Could Trend Micro have coded the apps to detect when they are being tested by Apple and not do the data slurp?

    1. Anonymous Coward
      Anonymous Coward

      Re: VW-ing (cheating) the App-Store screening?

      If smartphone makers do it all the time with benchmarking apps and mega corps like Volkswagen, why not? Security firms regularly report malware dormancy as a stealth tactic. Apple aren't immune, so specially targeting their Labs makes sense.

    2. Steve Knox Silver badge

      Re: VW-ing (cheating) the App-Store screening?

      Could Trend Micro have coded the apps to detect when they are being tested by Apple and not do the data slurp?

      More likely Apple does the test on a clean VM, so no data to slurp.

    3. gnasher729 Silver badge

      Re: VW-ing (cheating) the App-Store screening?

      "Could Trend Micro have coded the apps to detect when they are being tested by Apple and not do the data slurp?"

      Uber turned some anti-privacy features off if they found that your phone was in or near Cupertino, where the reviews are done.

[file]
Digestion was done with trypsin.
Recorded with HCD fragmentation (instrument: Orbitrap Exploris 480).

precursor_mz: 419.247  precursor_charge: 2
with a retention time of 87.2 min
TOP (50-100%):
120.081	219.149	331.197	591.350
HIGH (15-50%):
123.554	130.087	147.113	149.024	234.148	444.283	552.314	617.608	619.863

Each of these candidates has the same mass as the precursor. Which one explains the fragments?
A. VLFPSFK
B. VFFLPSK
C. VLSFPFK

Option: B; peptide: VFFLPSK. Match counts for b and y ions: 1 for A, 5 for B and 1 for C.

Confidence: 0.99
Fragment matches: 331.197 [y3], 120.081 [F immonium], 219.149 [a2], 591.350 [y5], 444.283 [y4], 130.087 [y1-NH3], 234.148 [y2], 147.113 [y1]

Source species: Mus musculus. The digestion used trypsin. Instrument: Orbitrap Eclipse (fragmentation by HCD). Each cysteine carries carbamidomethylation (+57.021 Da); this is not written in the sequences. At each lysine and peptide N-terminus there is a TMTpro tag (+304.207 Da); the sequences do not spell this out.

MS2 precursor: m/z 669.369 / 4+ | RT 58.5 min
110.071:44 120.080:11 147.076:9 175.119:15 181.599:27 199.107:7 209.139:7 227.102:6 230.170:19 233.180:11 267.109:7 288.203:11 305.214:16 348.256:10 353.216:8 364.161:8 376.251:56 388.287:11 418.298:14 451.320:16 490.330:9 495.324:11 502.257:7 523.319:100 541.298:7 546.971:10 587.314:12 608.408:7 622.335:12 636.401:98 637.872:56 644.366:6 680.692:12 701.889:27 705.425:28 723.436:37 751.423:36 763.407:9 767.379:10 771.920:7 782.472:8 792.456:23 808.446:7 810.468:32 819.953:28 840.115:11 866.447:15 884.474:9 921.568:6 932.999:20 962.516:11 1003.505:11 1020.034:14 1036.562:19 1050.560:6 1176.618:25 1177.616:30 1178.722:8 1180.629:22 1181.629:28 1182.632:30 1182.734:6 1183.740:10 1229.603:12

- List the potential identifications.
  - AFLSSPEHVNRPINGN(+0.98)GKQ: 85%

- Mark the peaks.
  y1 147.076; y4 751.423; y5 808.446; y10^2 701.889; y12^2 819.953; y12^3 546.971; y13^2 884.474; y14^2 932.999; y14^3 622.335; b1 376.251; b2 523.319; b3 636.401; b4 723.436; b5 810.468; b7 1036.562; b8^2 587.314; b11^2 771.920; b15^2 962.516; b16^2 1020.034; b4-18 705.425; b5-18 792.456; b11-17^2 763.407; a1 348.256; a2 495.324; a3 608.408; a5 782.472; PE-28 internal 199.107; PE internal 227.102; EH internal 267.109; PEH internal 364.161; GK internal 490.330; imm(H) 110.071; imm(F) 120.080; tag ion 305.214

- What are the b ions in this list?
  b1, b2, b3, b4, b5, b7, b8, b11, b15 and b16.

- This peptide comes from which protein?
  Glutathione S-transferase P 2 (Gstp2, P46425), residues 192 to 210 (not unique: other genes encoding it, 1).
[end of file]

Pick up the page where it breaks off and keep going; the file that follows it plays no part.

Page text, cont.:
3. NoneSuch
    Thumb Down

    I'm sure Apple made copies of all URL traffic for their own records.

    1. gnasher729 Silver badge

      "I'm sure Apple made copies of all URL traffic for their own records."

      You obviously mean while testing the app, using a device that is owned by Apple, and the application submitted for review by some company, they will make copies of all URL traffic for their own records? Quite possible. More possible that they will do it in the future. Very possible that they will modify their phones they use for testing to not report "Cupertino" as their location, but some random place in the world.

      If you mean traffic on my Mac while I use it: Don't be f***ing ridiculous.

      1. A.P. Veening

        Trust

        "If you mean traffic on my Mac while I use it: Don't be f***ing ridiculous."